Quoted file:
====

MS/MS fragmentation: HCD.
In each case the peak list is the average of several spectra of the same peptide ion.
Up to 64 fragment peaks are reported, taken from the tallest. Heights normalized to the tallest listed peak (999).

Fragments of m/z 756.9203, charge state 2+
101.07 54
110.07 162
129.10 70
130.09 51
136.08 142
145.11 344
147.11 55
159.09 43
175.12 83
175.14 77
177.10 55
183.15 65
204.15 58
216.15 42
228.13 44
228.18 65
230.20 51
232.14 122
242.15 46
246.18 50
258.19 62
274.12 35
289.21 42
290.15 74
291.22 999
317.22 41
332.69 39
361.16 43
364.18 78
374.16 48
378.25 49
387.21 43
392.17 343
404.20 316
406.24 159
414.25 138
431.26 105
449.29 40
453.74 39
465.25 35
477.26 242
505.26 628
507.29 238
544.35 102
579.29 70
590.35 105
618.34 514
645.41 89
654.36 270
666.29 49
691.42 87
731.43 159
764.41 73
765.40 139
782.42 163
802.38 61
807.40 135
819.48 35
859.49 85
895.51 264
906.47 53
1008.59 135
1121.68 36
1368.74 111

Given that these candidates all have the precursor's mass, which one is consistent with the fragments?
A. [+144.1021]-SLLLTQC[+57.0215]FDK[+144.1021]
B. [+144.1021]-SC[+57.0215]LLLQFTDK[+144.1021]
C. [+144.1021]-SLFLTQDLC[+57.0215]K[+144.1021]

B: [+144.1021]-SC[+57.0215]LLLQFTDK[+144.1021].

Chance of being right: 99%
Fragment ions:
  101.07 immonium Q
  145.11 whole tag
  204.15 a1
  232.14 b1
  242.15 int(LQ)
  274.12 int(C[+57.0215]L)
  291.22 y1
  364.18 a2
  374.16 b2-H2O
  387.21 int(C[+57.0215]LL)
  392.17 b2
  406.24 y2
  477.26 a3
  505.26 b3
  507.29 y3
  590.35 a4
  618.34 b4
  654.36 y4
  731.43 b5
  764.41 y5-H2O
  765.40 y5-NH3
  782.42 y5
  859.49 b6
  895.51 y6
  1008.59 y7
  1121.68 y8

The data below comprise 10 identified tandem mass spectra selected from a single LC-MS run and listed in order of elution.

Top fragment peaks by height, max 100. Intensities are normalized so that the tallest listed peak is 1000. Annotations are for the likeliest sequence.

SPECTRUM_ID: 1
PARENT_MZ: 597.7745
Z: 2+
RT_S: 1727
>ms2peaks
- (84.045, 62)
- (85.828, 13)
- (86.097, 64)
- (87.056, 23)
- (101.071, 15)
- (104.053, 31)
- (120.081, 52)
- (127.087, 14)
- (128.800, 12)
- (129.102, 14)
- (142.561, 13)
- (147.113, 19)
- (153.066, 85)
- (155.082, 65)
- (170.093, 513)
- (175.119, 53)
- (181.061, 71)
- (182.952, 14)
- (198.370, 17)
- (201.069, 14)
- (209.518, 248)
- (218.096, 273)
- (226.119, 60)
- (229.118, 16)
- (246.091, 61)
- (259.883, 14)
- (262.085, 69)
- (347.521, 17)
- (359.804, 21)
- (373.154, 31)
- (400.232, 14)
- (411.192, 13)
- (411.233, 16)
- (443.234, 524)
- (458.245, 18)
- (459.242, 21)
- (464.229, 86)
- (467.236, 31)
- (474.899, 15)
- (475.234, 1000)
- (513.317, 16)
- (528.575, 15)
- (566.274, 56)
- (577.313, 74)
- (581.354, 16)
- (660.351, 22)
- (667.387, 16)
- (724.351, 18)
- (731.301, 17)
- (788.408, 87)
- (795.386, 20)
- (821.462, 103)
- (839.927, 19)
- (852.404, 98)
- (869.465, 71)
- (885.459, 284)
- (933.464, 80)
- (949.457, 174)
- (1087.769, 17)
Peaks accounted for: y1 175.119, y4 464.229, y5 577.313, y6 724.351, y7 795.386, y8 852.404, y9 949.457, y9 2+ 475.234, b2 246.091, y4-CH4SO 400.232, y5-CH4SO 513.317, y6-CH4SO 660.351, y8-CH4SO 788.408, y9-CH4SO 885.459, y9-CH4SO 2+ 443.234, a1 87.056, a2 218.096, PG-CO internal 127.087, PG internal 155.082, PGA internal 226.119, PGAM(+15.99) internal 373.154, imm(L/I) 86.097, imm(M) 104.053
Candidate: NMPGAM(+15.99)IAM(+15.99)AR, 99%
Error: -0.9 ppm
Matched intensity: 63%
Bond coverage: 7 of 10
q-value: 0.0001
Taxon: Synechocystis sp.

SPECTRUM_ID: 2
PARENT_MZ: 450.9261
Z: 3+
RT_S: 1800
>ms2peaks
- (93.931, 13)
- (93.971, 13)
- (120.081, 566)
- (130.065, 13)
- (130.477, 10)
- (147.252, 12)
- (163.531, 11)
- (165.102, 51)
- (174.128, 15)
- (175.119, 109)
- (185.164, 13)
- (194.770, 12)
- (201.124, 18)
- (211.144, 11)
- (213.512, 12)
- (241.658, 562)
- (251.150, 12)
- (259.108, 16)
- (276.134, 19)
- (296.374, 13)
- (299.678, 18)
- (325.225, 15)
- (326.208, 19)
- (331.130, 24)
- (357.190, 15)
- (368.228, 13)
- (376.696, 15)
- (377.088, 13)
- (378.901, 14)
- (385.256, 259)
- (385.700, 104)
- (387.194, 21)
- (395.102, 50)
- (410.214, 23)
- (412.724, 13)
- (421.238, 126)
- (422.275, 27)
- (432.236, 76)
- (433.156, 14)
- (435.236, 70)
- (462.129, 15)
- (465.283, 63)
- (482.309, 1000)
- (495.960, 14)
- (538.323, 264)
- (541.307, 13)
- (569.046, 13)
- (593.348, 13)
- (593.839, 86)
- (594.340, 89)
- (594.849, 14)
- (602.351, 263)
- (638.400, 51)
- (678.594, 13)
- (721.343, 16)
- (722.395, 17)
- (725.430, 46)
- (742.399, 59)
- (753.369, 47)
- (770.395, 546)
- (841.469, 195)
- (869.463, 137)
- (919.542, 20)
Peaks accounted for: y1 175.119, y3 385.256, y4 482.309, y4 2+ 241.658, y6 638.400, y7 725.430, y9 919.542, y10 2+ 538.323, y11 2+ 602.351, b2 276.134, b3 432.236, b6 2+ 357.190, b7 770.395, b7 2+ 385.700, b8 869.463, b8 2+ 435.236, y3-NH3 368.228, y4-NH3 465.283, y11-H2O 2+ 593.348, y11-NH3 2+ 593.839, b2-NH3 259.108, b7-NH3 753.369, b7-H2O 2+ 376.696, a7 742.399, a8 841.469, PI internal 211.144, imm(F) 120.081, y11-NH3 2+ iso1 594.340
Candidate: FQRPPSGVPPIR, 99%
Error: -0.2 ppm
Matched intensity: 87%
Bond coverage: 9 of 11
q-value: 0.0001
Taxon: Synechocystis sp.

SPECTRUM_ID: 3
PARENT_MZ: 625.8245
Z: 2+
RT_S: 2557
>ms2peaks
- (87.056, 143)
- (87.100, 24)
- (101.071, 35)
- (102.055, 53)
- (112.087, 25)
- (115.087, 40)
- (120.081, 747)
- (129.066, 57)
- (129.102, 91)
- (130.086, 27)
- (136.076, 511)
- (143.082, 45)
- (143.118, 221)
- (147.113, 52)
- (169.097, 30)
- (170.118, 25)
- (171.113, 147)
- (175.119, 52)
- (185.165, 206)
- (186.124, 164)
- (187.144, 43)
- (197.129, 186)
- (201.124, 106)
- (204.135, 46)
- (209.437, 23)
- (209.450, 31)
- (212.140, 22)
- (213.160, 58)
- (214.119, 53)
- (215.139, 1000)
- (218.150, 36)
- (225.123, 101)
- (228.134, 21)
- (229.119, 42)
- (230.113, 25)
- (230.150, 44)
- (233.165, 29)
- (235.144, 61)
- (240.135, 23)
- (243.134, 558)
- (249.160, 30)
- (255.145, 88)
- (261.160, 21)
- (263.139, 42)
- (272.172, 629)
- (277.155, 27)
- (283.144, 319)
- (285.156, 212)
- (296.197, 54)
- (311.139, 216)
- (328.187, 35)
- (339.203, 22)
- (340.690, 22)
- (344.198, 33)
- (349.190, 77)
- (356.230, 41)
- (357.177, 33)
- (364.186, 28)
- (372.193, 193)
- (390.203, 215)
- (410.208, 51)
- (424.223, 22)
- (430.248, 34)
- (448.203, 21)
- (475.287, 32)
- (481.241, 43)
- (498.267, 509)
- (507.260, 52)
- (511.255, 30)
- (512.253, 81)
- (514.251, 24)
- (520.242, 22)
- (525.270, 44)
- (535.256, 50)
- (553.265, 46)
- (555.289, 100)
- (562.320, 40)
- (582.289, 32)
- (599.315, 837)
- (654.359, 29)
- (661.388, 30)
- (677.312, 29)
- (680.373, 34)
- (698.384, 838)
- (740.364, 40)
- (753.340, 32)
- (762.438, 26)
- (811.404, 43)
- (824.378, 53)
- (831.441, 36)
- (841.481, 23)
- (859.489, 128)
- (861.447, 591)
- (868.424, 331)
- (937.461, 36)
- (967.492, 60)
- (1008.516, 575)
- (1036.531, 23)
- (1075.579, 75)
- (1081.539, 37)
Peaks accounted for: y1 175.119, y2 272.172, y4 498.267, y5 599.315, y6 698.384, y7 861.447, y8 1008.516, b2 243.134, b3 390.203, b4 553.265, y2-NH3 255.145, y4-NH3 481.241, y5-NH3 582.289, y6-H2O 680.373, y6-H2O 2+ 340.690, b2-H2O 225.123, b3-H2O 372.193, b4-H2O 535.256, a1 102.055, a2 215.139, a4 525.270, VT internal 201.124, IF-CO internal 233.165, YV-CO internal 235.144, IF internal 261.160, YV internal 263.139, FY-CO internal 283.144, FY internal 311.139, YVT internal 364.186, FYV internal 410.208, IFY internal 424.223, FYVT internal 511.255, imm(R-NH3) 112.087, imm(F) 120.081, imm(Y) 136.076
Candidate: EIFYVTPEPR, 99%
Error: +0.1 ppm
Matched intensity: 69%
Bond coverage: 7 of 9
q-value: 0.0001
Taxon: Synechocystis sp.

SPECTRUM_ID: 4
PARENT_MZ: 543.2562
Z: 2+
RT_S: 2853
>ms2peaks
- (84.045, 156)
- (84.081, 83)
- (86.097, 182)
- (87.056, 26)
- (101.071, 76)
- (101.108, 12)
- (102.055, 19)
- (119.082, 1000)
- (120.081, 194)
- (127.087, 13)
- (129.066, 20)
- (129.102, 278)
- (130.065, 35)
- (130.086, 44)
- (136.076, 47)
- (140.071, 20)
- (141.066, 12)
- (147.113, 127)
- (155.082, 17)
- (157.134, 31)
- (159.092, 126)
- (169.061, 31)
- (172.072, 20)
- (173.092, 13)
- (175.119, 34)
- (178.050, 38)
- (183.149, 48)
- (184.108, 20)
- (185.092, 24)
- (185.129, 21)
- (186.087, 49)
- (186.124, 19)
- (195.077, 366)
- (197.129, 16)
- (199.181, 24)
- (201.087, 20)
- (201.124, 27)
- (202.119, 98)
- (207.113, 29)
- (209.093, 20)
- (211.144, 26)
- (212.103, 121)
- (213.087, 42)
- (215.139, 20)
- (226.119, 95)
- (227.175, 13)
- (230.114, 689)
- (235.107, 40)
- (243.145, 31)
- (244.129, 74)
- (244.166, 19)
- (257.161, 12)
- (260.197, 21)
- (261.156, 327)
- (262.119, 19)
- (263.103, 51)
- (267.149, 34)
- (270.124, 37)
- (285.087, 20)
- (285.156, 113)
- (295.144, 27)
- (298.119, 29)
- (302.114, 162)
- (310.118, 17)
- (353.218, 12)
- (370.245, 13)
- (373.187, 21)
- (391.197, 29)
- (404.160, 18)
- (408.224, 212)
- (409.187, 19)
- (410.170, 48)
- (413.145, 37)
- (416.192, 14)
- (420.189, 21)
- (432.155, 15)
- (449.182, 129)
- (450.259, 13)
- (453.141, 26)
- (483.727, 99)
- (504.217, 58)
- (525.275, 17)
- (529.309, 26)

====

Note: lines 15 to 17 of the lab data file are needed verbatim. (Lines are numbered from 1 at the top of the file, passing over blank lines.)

177.10 55
183.15 65
204.15 58